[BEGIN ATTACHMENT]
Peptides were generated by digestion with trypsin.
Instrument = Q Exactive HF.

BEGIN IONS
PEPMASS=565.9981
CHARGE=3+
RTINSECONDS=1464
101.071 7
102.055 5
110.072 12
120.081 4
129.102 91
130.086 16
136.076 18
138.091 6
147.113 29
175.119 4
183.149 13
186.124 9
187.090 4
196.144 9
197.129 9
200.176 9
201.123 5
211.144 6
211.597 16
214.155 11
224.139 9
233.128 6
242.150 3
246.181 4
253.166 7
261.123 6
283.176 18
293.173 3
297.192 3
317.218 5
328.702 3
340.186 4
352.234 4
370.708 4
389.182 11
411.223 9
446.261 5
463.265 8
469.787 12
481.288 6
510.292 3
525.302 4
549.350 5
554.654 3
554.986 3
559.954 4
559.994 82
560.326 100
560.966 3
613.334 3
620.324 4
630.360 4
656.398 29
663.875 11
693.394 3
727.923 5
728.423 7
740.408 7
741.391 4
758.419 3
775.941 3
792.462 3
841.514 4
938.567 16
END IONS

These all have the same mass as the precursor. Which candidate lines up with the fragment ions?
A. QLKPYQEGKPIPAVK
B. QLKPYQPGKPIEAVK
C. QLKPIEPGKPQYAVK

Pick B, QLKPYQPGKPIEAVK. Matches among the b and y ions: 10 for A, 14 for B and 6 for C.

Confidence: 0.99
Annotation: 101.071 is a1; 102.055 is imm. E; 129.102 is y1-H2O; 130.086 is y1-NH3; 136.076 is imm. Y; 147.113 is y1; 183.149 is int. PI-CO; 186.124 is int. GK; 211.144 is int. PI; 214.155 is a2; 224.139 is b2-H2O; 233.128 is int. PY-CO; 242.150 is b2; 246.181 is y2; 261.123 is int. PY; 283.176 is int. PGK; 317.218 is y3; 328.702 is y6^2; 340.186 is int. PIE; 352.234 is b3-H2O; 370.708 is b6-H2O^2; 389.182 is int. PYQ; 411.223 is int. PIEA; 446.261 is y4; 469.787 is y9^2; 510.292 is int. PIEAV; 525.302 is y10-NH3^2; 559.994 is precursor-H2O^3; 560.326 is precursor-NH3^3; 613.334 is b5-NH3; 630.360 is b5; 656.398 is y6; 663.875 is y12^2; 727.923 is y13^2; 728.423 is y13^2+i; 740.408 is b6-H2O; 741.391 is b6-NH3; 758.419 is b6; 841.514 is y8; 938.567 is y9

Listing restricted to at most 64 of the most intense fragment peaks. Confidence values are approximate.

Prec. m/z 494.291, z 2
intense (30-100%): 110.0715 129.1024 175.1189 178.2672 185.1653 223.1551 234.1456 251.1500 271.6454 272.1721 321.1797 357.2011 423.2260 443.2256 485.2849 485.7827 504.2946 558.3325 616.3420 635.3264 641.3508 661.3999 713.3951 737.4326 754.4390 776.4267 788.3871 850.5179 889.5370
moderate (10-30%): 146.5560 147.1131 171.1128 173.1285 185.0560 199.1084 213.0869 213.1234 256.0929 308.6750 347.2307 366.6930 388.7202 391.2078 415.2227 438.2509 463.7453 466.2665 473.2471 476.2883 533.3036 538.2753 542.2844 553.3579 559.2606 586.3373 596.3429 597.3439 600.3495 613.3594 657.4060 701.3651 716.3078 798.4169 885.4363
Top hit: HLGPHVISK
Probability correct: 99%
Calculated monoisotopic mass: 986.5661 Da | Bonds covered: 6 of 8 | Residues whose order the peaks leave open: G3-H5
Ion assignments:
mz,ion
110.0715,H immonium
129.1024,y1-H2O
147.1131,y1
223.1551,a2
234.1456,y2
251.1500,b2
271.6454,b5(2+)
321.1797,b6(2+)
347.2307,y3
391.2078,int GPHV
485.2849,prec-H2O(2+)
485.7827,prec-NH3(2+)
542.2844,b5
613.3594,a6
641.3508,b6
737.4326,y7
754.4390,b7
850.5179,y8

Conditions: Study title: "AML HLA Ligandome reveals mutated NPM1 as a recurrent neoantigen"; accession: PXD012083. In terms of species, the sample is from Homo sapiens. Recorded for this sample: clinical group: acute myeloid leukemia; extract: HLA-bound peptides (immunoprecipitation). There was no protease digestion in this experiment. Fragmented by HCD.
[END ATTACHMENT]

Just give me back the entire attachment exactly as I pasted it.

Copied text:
Peptides were generated by digestion with trypsin.
Instrument = Q Exactive HF.

BEGIN IONS
PEPMASS=565.9981
CHARGE=3+
RTINSECONDS=1464
101.071 7
102.055 5
110.072 12
120.081 4
129.102 91
130.086 16
136.076 18
138.091 6
147.113 29
175.119 4
183.149 13
186.124 9
187.090 4
196.144 9
197.129 9
200.176 9
201.123 5
211.144 6
211.597 16
214.155 11
224.139 9
233.128 6
242.150 3
246.181 4
253.166 7
261.123 6
283.176 18
293.173 3
297.192 3
317.218 5
328.702 3
340.186 4
352.234 4
370.708 4
389.182 11
411.223 9
446.261 5
463.265 8
469.787 12
481.288 6
510.292 3
525.302 4
549.350 5
554.654 3
554.986 3
559.954 4
559.994 82
560.326 100
560.966 3
613.334 3
620.324 4
630.360 4
656.398 29
663.875 11
693.394 3
727.923 5
728.423 7
740.408 7
741.391 4
758.419 3
775.941 3
792.462 3
841.514 4
938.567 16
END IONS

These all have the same mass as the precursor. Which candidate lines up with the fragment ions?
A. QLKPYQEGKPIPAVK
B. QLKPYQPGKPIEAVK
C. QLKPIEPGKPQYAVK

Pick B, QLKPYQPGKPIEAVK. Matches among the b and y ions: 10 for A, 14 for B and 6 for C.

Confidence: 0.99
Annotation: 101.071 is a1; 102.055 is imm. E; 129.102 is y1-H2O; 130.086 is y1-NH3; 136.076 is imm. Y; 147.113 is y1; 183.149 is int. PI-CO; 186.124 is int. GK; 211.144 is int. PI; 214.155 is a2; 224.139 is b2-H2O; 233.128 is int. PY-CO; 242.150 is b2; 246.181 is y2; 261.123 is int. PY; 283.176 is int. PGK; 317.218 is y3; 328.702 is y6^2; 340.186 is int. PIE; 352.234 is b3-H2O; 370.708 is b6-H2O^2; 389.182 is int. PYQ; 411.223 is int. PIEA; 446.261 is y4; 469.787 is y9^2; 510.292 is int. PIEAV; 525.302 is y10-NH3^2; 559.994 is precursor-H2O^3; 560.326 is precursor-NH3^3; 613.334 is b5-NH3; 630.360 is b5; 656.398 is y6; 663.875 is y12^2; 727.923 is y13^2; 728.423 is y13^2+i; 740.408 is b6-H2O; 741.391 is b6-NH3; 758.419 is b6; 841.514 is y8; 938.567 is y9

Listing restricted to at most 64 of the most intense fragment peaks. Confidence values are approximate.

Prec. m/z 494.291, z 2
intense (30-100%): 110.0715 129.1024 175.1189 178.2672 185.1653 223.1551 234.1456 251.1500 271.6454 272.1721 321.1797 357.2011 423.2260 443.2256 485.2849 485.7827 504.2946 558.3325 616.3420 635.3264 641.3508 661.3999 713.3951 737.4326 754.4390 776.4267 788.3871 850.5179 889.5370
moderate (10-30%): 146.5560 147.1131 171.1128 173.1285 185.0560 199.1084 213.0869 213.1234 256.0929 308.6750 347.2307 366.6930 388.7202 391.2078 415.2227 438.2509 463.7453 466.2665 473.2471 476.2883 533.3036 538.2753 542.2844 553.3579 559.2606 586.3373 596.3429 597.3439 600.3495 613.3594 657.4060 701.3651 716.3078 798.4169 885.4363
Top hit: HLGPHVISK
Probability correct: 99%
Calculated monoisotopic mass: 986.5661 Da | Bonds covered: 6 of 8 | Residues whose order the peaks leave open: G3-H5
Ion assignments:
mz,ion
110.0715,H immonium
129.1024,y1-H2O
147.1131,y1
223.1551,a2
234.1456,y2
251.1500,b2
271.6454,b5(2+)
321.1797,b6(2+)
347.2307,y3
391.2078,int GPHV
485.2849,prec-H2O(2+)
485.7827,prec-NH3(2+)
542.2844,b5
613.3594,a6
641.3508,b6
737.4326,y7
754.4390,b7
850.5179,y8

Conditions: Study title: "AML HLA Ligandome reveals mutated NPM1 as a recurrent neoantigen"; accession: PXD012083. In terms of species, the sample is from Homo sapiens. Recorded for this sample: clinical group: acute myeloid leukemia; extract: HLA-bound peptides (immunoprecipitation). There was no protease digestion in this experiment. Fragmented by HCD.